Viola Davis, Michelle Pfeiffer and Gillian Anderson talk about “First Lady”

Michelle Pfeiffer didn’t know much about Betty Ford before she signed on to play her in the new Showtime anthology series The First Lady.

“The only thing I knew of course was the Betty Ford Center, which I think she’s best known for,” Pfeiffer told me at the show’s premiere Thursday at the DGA Building in Los Angeles. “And I knew she was coming out and speaking openly and transparently about her own issues with substance abuse and alcoholism, which was very, very taboo at the time. And she was stopped. And she came out and spoke openly and transparently about her breast cancer and about mental illness.”

Pfeiffer’s admiration for Ford grew as he prepared for the role before morphing into the President’s wife, who became First Lady in 1974 when Gerald Ford was inaugurated as President following Richard Nixon’s resignation amid the Watergate scandal.

“I think people really trusted her and she was one of the most popular first ladies of all time. Because people really trusted her. And because of her, her way of lifting the veil of shame on a lot of these taboo subjects, it allowed other people to talk about it and come out and get the help they needed.”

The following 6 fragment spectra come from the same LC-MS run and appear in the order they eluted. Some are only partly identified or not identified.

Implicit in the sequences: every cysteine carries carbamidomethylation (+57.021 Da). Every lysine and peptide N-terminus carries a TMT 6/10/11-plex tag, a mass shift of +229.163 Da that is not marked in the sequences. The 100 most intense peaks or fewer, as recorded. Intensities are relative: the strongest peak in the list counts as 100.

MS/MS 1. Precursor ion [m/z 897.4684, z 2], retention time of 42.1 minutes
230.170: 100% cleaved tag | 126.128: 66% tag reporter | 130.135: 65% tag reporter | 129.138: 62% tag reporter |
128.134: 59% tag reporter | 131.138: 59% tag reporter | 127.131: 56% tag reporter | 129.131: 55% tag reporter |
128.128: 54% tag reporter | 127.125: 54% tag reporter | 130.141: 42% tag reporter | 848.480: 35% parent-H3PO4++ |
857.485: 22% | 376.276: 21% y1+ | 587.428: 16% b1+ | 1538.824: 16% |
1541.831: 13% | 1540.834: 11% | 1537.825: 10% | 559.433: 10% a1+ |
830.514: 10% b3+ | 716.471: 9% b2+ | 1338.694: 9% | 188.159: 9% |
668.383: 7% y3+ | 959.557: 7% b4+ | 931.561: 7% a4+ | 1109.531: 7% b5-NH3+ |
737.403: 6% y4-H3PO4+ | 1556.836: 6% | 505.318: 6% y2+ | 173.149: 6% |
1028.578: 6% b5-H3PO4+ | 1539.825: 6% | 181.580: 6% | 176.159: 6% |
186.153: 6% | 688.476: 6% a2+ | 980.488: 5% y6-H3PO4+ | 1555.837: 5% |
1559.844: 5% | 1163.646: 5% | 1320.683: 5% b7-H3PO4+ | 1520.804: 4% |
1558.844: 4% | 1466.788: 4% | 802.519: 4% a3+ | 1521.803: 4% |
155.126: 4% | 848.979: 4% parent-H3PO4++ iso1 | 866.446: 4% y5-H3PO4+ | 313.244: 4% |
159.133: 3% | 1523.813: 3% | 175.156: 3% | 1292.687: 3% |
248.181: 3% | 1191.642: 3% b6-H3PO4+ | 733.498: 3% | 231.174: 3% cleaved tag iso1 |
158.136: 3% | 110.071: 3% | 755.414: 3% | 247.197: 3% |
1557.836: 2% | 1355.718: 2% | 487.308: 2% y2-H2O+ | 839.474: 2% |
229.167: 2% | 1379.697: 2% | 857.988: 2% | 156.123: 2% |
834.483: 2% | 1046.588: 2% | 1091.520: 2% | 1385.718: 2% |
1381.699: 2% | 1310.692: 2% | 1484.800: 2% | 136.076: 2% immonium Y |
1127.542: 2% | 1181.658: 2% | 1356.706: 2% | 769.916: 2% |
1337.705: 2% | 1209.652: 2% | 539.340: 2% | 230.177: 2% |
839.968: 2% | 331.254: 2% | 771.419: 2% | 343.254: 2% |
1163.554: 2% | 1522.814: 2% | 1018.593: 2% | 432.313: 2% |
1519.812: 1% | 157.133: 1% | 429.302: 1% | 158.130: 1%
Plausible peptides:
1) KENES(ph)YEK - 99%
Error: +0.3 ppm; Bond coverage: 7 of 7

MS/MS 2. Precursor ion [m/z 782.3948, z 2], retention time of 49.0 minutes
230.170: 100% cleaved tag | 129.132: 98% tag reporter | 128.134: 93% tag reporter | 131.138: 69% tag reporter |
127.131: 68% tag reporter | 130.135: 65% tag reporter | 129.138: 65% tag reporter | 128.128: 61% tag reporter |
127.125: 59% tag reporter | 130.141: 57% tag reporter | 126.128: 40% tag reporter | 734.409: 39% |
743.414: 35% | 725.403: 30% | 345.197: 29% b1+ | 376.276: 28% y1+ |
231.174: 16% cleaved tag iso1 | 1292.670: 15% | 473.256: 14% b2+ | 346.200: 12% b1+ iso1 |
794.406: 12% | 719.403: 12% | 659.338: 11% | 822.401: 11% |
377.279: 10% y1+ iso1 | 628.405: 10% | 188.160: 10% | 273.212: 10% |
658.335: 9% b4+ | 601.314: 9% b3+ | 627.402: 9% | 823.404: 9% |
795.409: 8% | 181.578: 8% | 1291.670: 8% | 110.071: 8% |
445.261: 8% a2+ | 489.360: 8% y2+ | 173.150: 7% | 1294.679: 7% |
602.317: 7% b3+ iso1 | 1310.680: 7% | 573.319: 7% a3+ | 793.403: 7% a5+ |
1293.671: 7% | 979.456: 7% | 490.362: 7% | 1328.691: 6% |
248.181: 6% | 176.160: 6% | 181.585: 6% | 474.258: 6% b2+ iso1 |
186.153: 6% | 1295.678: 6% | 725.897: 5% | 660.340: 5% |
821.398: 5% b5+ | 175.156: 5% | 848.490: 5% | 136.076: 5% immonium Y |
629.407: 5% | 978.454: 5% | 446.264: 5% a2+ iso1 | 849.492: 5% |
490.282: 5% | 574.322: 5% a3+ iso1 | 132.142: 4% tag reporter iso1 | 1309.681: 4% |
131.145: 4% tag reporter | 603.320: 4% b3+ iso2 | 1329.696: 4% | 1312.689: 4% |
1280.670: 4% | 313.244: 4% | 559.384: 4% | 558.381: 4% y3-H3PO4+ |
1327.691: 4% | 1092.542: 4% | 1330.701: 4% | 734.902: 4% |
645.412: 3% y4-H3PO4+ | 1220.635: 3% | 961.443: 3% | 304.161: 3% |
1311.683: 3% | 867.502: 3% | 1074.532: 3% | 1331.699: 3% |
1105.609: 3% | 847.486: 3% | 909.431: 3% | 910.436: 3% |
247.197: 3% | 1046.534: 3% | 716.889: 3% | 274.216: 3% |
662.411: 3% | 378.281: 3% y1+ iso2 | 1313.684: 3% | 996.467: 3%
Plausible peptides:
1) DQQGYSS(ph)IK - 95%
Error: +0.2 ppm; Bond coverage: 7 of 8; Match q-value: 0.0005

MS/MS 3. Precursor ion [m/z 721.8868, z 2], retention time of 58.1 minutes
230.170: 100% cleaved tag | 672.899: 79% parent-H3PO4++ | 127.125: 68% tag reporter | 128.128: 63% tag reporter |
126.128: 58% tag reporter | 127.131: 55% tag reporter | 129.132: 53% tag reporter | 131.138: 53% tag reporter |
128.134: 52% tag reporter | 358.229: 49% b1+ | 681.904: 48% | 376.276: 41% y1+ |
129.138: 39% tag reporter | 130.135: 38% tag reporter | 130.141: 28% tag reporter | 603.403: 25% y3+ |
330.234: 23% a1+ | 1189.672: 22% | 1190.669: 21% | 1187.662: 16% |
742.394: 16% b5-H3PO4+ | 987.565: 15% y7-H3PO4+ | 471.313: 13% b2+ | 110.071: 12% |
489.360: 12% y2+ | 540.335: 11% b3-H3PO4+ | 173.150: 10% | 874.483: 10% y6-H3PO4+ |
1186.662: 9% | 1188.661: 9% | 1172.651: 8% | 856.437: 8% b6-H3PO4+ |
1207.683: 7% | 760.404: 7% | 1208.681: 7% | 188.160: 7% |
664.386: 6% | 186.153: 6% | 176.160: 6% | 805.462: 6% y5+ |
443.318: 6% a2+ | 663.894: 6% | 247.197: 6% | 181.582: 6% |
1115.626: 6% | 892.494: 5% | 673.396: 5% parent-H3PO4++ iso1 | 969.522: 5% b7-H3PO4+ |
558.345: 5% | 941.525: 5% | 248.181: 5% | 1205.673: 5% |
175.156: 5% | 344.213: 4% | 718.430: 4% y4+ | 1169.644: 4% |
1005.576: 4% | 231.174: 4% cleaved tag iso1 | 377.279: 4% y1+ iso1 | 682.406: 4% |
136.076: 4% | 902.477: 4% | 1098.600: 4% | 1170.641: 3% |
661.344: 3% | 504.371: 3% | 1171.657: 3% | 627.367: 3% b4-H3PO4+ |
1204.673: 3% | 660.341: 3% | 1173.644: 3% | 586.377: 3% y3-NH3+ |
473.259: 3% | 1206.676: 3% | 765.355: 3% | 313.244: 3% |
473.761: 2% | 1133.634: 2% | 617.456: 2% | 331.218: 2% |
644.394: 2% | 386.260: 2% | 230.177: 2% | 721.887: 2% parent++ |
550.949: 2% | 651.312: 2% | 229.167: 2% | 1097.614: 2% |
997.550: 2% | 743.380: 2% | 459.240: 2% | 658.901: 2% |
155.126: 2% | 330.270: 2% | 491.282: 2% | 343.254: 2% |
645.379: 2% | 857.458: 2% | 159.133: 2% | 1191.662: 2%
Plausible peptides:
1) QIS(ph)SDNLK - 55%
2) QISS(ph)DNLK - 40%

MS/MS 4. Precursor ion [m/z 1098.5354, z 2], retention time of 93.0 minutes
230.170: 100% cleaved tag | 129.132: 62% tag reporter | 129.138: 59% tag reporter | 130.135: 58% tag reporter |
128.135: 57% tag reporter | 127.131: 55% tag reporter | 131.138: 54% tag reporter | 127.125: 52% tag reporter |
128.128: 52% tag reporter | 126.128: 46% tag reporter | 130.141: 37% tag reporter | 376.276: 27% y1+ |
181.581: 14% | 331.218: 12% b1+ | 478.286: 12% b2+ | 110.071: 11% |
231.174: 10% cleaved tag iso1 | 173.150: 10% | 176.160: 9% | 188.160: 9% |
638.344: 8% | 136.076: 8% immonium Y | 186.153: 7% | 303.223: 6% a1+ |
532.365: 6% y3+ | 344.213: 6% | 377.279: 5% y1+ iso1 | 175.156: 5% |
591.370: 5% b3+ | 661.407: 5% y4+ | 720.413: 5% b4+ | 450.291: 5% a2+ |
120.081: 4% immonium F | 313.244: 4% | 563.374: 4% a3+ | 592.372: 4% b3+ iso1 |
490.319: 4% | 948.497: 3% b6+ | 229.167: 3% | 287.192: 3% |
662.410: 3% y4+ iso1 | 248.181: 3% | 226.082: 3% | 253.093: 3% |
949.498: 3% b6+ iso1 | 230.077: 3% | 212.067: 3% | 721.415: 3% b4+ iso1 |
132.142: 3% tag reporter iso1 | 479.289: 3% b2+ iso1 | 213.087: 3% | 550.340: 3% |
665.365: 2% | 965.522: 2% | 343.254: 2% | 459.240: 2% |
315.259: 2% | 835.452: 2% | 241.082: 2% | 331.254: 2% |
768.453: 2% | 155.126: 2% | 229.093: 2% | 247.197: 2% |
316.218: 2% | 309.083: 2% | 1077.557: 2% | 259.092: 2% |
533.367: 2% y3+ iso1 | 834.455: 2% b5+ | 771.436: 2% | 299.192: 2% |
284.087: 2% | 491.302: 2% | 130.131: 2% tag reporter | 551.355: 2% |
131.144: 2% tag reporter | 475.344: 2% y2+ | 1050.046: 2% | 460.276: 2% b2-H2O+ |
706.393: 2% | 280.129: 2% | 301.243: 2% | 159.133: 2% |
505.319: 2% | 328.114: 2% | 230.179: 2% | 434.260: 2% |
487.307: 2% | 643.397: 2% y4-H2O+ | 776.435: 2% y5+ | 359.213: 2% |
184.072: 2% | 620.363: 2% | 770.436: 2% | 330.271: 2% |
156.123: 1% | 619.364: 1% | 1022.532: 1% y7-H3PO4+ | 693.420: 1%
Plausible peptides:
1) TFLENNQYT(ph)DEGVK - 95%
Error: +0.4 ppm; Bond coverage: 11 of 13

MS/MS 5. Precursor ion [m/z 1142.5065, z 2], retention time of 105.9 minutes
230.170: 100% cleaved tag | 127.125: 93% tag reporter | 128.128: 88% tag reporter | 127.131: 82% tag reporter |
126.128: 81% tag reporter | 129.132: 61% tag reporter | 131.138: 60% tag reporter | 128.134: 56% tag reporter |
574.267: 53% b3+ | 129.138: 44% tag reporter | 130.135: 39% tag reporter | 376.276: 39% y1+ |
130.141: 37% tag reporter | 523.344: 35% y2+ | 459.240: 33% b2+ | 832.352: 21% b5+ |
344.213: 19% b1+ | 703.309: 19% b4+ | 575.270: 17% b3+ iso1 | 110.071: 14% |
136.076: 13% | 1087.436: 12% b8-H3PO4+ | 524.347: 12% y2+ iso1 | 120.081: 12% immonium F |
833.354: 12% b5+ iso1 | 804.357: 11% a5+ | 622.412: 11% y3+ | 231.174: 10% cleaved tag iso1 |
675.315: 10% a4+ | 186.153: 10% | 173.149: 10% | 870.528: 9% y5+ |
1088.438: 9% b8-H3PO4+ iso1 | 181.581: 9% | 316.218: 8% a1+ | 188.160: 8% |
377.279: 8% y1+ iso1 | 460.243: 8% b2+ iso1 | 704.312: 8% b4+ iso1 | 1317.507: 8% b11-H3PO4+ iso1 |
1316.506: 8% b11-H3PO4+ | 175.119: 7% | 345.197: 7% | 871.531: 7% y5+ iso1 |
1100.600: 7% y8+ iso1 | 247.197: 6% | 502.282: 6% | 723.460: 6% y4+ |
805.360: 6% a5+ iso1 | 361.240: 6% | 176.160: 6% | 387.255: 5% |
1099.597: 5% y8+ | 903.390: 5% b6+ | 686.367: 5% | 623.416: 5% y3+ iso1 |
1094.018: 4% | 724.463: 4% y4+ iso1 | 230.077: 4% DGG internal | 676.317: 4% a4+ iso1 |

She added, “As I got into that, I looked at Betty a lot … It was kind of daunting because when you’re playing a real person, especially one that’s so revered and historical, you want to honor them as much as you can.”

Pfeiffer and her co-stars also shared some of the more challenging work they faced for their performances.

“She had such a weird speech pattern,” Pfeiffer said of Ford. “It was a couple of different regions that were kind of mixed together. It was the Midwest with a bit of Southern. I wondered where did the ‘a’ come from?

Viola Davis says becoming Michelle Obama meant following in her footsteps. “She walks like a boss,” Davis said, laughing.

Davis is also a producer on the series. “During the pandemic, I thought, ‘I’m ready to jump out of a plane,'” she said. “I’m willing to do anything that wakes me up, good or bad. And sometimes you need that to rediscover the passion for work.”

Since Davis’ memoir Finding Me came out on April 26, I asked her if she had any plans to adapt her life story into a feature film. While nothing is in the works, the Oscar winner said, “Whoever plays Viola Davis has yet to be discovered. She must be a little chocolate girl.”

Gillan Anderson also had to capture a particular dialect while playing Eleanor Roosevelt. “It was so unpredictable because she grew up in England and in the US,” she told me. “Eleanor had certain words that wouldn’t normally be spoken in her particular way if she hadn’t been raised in Britain… Those idiosyncrasies took some getting used to.”

It was also the first time Anderson used false teeth. She tried out different versions created by Fangs FX from London. “Sometimes they looked completely ridiculous and eventually they were scaled down to something that felt vaguely human,” she said.

“First Lady” premieres Sunday, April 17 on Showtime.

https://variety.com/2022/tv/news/first-lady-viola-davis-michelle-pfeiffer-gillian-anderson-1235233525/ Viola Davis, Michelle Pfeiffer and Gillian Anderson talk about “First Lady”

Charles Jones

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